While many Canadians are applauding boycotts by companies like Apple, and artists like Bruce Springsteen and Bryan Adams, Sauter says it sets a dangerous precedent. She wants everyone to remember that corporations aren’t people, they don’t get a vote, and therefore should not be applauded for attempting to change the law — even if it’s a law you want changed. She explained her arguments to The 180’s Jim Brown.
What’s wrong with corporate boycotts, like the ones we’re seeing in North Carolina right now? **
The problem with corporate boycotts of states that have bigoted or unjust laws, is that they’re fundamentally undemocratic. When you have a corporation that has a great deal of economic power, and it uses that power to intervene directly in the legislative process, it is stepping outside the bounds of what we believe democracy is, which is: that in a democratic society, the basic unit of power is the citizen, and the citizen’s vote.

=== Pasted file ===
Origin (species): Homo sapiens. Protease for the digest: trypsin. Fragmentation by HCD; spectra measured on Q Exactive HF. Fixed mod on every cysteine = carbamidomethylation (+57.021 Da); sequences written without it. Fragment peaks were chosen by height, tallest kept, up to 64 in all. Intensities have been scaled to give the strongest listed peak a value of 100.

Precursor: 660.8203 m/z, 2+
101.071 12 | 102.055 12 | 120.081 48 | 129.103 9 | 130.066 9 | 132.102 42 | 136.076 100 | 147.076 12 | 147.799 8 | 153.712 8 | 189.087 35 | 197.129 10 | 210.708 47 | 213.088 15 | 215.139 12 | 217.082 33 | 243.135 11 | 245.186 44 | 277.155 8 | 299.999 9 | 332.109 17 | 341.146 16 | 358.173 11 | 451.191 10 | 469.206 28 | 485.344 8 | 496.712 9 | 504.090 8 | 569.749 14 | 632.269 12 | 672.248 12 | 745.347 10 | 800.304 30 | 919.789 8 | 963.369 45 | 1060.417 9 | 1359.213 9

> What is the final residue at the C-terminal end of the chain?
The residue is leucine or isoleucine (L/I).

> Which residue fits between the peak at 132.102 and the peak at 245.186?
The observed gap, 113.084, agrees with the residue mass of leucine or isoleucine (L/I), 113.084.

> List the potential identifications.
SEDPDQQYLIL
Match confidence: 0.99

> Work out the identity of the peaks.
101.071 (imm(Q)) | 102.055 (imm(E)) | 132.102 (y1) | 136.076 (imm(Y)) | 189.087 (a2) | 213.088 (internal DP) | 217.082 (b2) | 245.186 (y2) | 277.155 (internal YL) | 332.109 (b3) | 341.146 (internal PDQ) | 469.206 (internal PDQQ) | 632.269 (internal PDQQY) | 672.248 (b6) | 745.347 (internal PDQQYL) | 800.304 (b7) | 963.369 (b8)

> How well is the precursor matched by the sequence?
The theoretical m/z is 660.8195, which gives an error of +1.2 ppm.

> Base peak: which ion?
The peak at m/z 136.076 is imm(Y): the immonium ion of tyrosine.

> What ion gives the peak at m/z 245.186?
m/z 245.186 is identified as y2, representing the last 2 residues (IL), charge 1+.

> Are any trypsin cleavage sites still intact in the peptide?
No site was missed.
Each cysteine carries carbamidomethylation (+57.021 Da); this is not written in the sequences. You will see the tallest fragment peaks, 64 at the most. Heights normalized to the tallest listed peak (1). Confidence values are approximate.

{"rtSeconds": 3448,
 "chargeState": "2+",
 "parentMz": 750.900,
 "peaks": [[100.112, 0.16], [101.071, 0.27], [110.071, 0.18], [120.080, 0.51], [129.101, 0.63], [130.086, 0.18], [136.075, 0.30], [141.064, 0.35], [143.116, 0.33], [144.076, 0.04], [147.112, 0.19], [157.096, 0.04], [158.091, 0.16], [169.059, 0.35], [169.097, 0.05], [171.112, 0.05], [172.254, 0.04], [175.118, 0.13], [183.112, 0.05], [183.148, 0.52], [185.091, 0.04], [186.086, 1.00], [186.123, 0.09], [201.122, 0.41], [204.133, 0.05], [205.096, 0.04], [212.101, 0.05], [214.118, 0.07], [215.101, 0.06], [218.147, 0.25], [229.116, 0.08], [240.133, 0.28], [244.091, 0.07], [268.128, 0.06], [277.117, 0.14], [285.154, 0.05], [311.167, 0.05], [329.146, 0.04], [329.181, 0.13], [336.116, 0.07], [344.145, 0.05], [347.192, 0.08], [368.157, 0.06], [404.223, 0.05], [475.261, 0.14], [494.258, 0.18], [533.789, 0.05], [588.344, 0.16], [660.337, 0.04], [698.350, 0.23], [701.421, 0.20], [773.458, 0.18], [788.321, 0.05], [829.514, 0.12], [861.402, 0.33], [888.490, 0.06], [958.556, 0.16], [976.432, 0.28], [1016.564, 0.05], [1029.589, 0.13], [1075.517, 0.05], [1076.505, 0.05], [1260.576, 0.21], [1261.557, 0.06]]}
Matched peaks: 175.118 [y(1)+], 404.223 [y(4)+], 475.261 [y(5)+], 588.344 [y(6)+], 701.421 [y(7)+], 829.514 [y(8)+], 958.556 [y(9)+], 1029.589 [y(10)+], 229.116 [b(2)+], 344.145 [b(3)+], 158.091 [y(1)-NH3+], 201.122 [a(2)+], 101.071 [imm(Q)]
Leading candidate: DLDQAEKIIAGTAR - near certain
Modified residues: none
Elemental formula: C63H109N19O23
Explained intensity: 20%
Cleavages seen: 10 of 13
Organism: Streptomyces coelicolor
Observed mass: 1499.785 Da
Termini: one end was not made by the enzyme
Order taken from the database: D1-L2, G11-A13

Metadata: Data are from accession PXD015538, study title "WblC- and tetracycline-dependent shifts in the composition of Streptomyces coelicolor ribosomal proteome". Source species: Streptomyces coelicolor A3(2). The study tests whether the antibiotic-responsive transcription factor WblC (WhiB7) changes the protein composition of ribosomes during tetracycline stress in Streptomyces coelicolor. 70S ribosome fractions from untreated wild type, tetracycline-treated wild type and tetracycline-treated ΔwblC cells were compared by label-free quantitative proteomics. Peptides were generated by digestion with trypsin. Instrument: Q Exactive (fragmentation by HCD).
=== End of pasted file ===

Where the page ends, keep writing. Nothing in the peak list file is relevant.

But if corporations, which don’t have votes, which at least in many interpretations of democracy shouldn’t have speech rights, when those entities are able to exert power over a democratically elected legislature in order to change laws, then that means we’ve now stepped outside the democratic process and are instead dealing with a much more fundamentally oligarchical and neo-liberal system.
Let’s face it: we’re ruled by the Corporations too.